An extract on #itgirl
The loss of species from ecological communities, defaunation, is primarily driven by human activity. This has resulted in empty forests, ecological communities depleted of large vertebrates. In the Quaternary extinction event, the mass die-off of megafaunal variety coincided with the appearance of humans, suggesting a human influence. One hypothesis is that humans hunted large mammals, such as the woolly mammoth, into extinction.
Various species are predicted to become extinct in the near future, among them the rhinoceros, primates, pangolins, and giraffes. Hunting alone threatens hundreds of mammalian species around the world. Scientists claim that the growing demand for meat is contributing to biodiversity loss as this is a significant driver of deforestation and habitat destruction; species-rich habitats, such as significant portions of the Amazon rainforest, are being converted to agricultural land for meat production. According to the World Wildlife Fund's 2016 Living Planet Index, global wildlife populations have declined 58% since 1970, primarily due to habitat destruction, over-hunting and pollution. They project that if current trends continue, 67% of wildlife could disappear by 2020. Another influence is over-hunting and poaching, which can reduce the overall population of game animals, especially those located near villages, as in the case of peccaries. The effects of poaching can especially be seen in the ivory trade with African elephants. Marine mammals are at risk from entanglement from fishing gear, notably cetaceans, with discard mortalities ranging from 65,000 to 86,000 individuals annually.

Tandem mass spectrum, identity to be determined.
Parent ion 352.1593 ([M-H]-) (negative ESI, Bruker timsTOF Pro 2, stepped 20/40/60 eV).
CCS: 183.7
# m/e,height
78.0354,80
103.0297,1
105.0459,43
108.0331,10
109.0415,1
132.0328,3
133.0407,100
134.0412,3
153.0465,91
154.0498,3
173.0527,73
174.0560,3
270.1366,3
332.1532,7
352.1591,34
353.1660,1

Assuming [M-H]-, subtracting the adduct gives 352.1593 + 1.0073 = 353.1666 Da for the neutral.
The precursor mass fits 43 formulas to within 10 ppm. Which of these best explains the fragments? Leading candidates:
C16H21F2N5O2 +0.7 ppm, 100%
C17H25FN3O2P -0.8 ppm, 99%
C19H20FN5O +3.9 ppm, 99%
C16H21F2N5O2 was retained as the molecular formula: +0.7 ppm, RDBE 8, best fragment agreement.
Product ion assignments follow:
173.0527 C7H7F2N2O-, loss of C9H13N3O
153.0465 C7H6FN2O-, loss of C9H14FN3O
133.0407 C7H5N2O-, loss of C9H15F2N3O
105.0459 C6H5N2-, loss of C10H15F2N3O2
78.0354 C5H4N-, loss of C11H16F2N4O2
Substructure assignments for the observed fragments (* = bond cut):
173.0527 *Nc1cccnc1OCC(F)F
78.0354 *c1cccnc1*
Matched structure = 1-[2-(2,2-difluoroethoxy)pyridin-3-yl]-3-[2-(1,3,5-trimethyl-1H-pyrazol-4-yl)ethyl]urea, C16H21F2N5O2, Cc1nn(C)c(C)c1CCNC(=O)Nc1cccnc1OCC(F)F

Several courses of actions are being taken globally, notably the Convention on Biological Diversity, otherwise known as the Rio Accord, which includes 189 signatory countries that are focused on identifying endangered species and habitats. Another notable conservation organization is the IUCN, which has a membership of over 1,200 governmental and non-governmental organizations.
Recent extinctions can be directly attributable to human influences. The IUCN characterizes 'recent' extinction as those that have occurred past the cut-off point of 1500, and around 80 mammal species have gone extinct since that time and 2015. Some species, such as the Pre David's deer are extinct in the wild, and survive solely in captive populations. Other species, such as the Florida panther, are ecologically extinct, surviving in such low numbers that they essentially have no impact on the ecosystem. Other populations are only locally extinct (extirpated), still existing elsewhere, but reduced in distribution, as with the extinction of gray whales in the Atlantic.